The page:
Robert Bevis, owner of Law Weapons in Naperville, didn’t take the word-salad decision by a federal court judge sitting down. In his challenge to the Naperville ban on the sales of America’s favorite rifle and other popular self-defense firearms and the magazines that feed them, a federal judge ruled against him. But then again, U.S. District Judge Virginia Kendall has a long history of getting reversed by the Seventh Circuit Court of Appeals on every major gun case she’s decided…
Bevis has chosen to go ahead an appeal the loss directly to the Seventh Circuit Court of Appeals. The same appeals court that a few short months ago, in oral arguments for another Second Amendment case, the chief justice said something to the effect that the Bruen decision has taken the Second Amendment from a second-class right to a SUPERCHARGED right. Another member of the same appeals court said that Bruen completely resent the playing field for evaluating 2A cases.
In other words, Kwame’s got lots of reason to have a rag in his back pocket to wipe the sweat off his brow.
As if all that wasn’t enough, there’s the multitude of additional cases, some new, challenging Prizker’s new gun ban from various angles of atteck.
The Cook County Record, a news blog that covers Illinois court news, has the latest. It’s a long, but comprehensive report, written fairly well down the middle. Translation: We can’t reprint the whole thing and you should go read it. But here’s a teaser:
Gunowners across Illinois and state officials like Gov. JB Pritzker are awaiting a ruling from a federal judge in East St. Louis on the question of whether the state can move forward with enforcement of its ban on so-called assault weapons.
In the meantime, opponents of the law are also taking the fight to a federal appeals court, filing briefs in advance of one of the next key legal battles over the fate of the sweeping ban on the sale of many of the most common firearms in circulation – a law that the southern Illinois federal judge openly worried could quickly turn many otherwise law-abiding citizens in Illinois into felons.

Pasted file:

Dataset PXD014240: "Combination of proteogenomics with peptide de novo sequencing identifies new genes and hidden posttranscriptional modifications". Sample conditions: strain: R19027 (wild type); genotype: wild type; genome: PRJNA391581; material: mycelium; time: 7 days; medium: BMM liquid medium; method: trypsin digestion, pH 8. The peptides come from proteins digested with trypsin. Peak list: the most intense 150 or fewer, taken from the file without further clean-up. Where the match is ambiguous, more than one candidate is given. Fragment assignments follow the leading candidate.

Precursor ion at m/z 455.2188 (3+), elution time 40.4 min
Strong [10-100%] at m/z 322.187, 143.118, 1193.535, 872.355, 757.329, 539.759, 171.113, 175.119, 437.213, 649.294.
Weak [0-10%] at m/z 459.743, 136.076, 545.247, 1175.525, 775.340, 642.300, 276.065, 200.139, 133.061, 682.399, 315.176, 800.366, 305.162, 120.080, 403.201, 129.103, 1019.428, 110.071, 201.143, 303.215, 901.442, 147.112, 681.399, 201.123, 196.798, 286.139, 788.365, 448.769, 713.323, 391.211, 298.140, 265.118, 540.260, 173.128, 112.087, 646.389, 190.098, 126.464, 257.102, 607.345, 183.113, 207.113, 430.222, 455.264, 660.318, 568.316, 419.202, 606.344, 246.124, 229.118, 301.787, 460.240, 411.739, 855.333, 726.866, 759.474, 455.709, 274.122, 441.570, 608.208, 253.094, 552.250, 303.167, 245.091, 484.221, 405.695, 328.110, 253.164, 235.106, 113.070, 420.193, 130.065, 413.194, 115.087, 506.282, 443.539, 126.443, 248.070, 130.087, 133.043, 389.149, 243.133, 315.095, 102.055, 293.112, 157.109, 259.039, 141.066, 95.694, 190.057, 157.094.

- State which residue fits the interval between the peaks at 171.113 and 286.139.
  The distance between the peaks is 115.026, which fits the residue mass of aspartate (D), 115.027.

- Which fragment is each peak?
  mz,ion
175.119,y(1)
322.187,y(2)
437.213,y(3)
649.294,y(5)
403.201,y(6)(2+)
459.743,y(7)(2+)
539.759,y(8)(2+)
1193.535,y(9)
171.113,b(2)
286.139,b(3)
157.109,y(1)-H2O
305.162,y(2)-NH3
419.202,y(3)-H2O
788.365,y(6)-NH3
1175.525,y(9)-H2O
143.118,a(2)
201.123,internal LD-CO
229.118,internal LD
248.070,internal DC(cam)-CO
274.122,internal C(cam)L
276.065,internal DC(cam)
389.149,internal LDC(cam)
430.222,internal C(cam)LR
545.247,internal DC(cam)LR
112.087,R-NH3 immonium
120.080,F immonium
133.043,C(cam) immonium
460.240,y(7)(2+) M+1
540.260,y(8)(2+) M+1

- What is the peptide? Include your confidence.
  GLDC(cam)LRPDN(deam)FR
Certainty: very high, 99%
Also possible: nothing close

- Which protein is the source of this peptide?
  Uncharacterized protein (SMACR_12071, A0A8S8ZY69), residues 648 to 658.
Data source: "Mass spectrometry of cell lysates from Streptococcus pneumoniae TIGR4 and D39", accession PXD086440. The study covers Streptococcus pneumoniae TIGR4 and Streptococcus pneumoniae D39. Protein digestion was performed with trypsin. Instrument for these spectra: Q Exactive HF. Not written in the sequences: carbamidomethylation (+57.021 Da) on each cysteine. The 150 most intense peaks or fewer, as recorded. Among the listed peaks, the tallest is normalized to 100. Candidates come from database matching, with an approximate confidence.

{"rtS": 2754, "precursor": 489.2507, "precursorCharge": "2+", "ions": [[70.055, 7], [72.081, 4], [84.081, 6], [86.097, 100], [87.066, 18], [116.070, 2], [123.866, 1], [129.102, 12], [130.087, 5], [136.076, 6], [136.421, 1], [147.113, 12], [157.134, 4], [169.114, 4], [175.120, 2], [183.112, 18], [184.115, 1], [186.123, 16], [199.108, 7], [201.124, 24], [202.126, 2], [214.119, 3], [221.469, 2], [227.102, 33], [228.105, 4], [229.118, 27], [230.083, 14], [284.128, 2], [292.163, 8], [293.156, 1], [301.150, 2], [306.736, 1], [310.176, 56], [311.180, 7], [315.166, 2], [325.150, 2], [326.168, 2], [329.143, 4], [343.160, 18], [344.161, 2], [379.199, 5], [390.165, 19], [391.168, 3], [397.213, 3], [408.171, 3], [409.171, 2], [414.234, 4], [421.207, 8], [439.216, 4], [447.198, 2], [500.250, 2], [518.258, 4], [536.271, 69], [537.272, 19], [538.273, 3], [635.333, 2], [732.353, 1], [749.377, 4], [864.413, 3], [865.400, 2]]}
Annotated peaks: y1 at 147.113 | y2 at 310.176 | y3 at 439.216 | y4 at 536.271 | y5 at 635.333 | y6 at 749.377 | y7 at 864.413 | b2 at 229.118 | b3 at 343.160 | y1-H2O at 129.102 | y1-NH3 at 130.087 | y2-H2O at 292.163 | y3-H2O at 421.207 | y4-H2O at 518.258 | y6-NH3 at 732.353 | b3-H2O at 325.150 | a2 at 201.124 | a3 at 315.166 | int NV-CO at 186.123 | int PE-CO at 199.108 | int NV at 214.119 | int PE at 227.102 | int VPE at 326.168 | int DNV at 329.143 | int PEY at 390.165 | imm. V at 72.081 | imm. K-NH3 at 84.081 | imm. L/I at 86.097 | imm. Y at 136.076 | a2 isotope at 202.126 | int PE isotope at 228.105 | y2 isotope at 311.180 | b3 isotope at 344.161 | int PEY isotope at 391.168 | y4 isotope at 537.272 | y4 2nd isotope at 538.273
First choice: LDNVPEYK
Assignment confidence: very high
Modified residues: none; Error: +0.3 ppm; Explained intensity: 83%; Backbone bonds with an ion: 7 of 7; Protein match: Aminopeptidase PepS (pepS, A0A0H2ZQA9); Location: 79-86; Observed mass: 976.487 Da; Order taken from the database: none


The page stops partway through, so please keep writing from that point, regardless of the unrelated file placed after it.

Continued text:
The list of those filing arguments before the U.S. Seventh Circuit Court of Appeals in Chicago, include former U.S. Solicitor General Paul Clement and his law partner Erin Murphy, who together were on the winning legal team that secured the most recent big win in favor of Second Amendment rights before the U.S. Supreme Court.
The filings come as the Seventh Circuit prepares to hear arguments in an appeal brought by a Naperville gun store owner, asking the federal appeals court to toss out a decision from a Chicago federal judge in favor of the “assault weapons” ban.
In March, Robert Bevis and his shop, Law Weapons & Supply, along with the National Association for Gun Rights, filed a motion asking the Seventh Circuit to slap an injunction on the state, forbidding police and other state agencies from enforcing the ban on a long list of semiautomatic firearms, which the state has labeled dangerous “assault weapons” and the so-called “large capacity” ammunition magazines those firearms use.
The law, known as the Protect Illinois Communities Act, was enacted by Pritzker and his Democratic supermajority in the Illinois General Assembly in January. The law generally prohibits Illinois residents and store owners from selling the prohibited firearms and accessories, and requires Illinois residents who currently own the otherwise-prohibited weapons to register them with the Illinois State Police.
Illinoisans who don’t comply with the law could face fines or imprisonment.
A number of lawsuits have been filed in response, asking federal or state judges to declare the law violates the U.S. Constitution and the Illinois state constitution.
Really. Go read the whole thing.